In these sentiments, Sir, I agree to this Constitution with all its faults, if they are such; because I think a general Government necessary for us, and there is no form of Government but what may be a blessing to the people if well administered, and believe farther that this is likely to be well administered for a course of years, and can only end in Despotism, as other forms have done before it, when the people shall become so corrupted as to need despotic Government, being incapable of any other. I doubt too whether any other Convention we can obtain, may be able to make a better Constitution. For when you assemble a number of men to have the advantage of their joint wisdom, you inevitably assemble with those men, all their prejudices, their passions, their errors of opinion, their local interests, and their selfish views. From such an assembly can a perfect production be expected?
It therefore astonishes me, Sir, to find this system approaching so near to perfection as it does; and I think it will astonish our enemies, who are waiting with confidence to hear that our councils are confounded like those of the Builders of Babel; and that our States are on the point of separation, only to meet hereafter for the purpose of cutting one another’s throats. Thus I consent, Sir, to this Constitution because I expect no better, and because I am not sure, that it is not the best. The opinions I have had of its errors, I sacrifice to the public good. I have never whispered a syllable of them abroad. Within these walls they were born, and here they shall die. If every one of us in returning to our Constituents were to report the objections he has had to it, and endeavor to gain partizans in support of them, we might prevent its being generally received, and thereby lose all the salutary effects & great advantages resulting naturally in our favor among foreign Nations as well as among ourselves, from our real or apparent unanimity. Much of the strength & efficiency of any Government in procuring and securing happiness to the people, depends, on opinion, on the general opinion of the goodness of the Government, as well as of the wisdom and integrity of its Governors. I hope therefore that for our own sakes as a part of the people, and for the sake of posterity, we shall act heartily and unanimously in recommending this Constitution (if approved by Congress & confirmed by the Conventions) wherever our influence may extend, and turn our future thoughts & endeavors to the means of having it well administered.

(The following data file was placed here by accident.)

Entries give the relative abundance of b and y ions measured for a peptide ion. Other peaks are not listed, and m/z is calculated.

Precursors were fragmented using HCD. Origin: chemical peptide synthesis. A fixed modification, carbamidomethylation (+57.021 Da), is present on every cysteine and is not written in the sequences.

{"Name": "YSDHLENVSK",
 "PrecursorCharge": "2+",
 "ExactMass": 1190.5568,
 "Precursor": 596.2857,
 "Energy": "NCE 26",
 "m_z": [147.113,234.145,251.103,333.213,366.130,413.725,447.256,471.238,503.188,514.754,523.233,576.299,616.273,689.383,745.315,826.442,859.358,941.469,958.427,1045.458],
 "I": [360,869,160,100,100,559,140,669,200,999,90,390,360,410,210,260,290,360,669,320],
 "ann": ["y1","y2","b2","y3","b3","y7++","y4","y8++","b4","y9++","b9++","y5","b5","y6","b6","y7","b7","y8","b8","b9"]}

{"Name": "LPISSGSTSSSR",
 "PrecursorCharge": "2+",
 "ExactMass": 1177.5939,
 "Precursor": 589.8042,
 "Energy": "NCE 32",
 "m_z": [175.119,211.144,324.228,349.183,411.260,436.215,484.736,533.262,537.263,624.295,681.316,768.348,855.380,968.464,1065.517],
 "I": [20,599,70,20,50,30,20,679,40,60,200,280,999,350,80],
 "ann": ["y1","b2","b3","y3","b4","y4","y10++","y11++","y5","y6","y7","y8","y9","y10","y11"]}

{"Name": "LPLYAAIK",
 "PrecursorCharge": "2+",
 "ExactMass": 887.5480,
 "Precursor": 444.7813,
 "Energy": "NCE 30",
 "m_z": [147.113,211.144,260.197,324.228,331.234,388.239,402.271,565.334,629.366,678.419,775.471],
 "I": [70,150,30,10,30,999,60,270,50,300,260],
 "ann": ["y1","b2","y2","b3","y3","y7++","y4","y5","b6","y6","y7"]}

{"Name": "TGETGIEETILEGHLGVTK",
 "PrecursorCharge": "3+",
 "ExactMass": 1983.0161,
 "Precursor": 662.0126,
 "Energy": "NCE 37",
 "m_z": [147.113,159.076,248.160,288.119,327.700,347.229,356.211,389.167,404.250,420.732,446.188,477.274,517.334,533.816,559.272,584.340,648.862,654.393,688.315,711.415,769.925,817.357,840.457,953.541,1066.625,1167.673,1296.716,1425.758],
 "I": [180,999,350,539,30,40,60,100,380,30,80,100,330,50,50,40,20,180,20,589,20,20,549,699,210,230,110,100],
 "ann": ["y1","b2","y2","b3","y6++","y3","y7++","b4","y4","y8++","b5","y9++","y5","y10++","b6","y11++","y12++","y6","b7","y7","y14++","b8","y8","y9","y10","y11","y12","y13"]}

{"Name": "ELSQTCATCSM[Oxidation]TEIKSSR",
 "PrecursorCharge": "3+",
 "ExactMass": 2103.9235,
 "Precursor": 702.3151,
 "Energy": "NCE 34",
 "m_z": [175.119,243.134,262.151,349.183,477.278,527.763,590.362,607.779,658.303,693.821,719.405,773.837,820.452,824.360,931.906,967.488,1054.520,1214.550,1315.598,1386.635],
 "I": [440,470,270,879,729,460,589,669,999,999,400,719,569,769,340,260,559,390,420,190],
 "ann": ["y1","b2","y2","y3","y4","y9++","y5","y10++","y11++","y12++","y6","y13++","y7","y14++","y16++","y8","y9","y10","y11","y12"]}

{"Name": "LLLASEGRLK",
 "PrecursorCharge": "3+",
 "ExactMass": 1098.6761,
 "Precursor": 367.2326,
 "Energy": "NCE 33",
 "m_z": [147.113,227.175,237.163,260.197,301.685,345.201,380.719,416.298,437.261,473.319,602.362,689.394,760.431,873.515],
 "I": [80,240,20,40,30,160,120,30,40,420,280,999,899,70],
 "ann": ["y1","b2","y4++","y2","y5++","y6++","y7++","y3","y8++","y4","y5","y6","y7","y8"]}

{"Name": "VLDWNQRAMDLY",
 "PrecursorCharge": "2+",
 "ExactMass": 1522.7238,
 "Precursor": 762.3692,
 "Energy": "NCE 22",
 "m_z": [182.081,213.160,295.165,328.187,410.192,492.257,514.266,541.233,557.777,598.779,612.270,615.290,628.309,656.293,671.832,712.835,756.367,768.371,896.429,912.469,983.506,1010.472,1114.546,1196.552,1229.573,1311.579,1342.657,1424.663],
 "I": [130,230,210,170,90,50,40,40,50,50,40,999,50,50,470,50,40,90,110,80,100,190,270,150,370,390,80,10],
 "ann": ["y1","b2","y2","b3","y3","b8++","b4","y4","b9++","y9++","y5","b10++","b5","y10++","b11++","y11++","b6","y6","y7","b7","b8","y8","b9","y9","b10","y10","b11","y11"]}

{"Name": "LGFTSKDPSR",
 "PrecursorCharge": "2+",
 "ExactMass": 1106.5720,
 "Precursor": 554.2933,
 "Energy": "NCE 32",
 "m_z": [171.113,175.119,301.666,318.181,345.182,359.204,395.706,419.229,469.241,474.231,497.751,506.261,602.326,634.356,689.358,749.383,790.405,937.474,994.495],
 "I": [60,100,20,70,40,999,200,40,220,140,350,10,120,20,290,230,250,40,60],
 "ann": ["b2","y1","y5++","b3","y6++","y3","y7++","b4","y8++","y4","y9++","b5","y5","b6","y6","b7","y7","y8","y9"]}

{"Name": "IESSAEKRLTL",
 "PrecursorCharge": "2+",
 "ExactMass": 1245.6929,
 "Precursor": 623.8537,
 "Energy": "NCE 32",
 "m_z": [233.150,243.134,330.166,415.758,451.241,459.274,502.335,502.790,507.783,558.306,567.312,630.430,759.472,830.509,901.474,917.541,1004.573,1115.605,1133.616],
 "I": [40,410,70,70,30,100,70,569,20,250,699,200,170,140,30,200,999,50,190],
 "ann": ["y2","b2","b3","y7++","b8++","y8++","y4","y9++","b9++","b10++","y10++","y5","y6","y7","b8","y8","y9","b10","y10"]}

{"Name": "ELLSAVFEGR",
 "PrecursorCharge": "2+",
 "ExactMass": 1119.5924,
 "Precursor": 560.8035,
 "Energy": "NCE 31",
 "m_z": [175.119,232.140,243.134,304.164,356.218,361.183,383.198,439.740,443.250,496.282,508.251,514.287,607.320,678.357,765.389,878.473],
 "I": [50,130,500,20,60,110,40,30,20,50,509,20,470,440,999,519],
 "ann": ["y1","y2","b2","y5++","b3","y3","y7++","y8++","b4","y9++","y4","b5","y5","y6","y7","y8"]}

On the whole, Sir, I can not help expressing a wish that every member of the Convention who may still have objections to it, would with me, on this occasion doubt a little of his own infallibility, and to make manifest our unanimity, put his name to this instrument.
We are all, 241 years later, part of that same grand experiment in self-governance and liberty. We have plenty of objections to the process, and to whom we have entrusted with it, but let us on this day recognize that the alternatives to this process are far worse. Not for nothing did Franklin reportedly remark after the convention that it had delivered “a republic, if you can keep it” (a quote that some maintain is apocryphal). Our role and our duty is to keep it, and to ensure the survival of this grand experiment in liberty and law.
Happy Independence Day!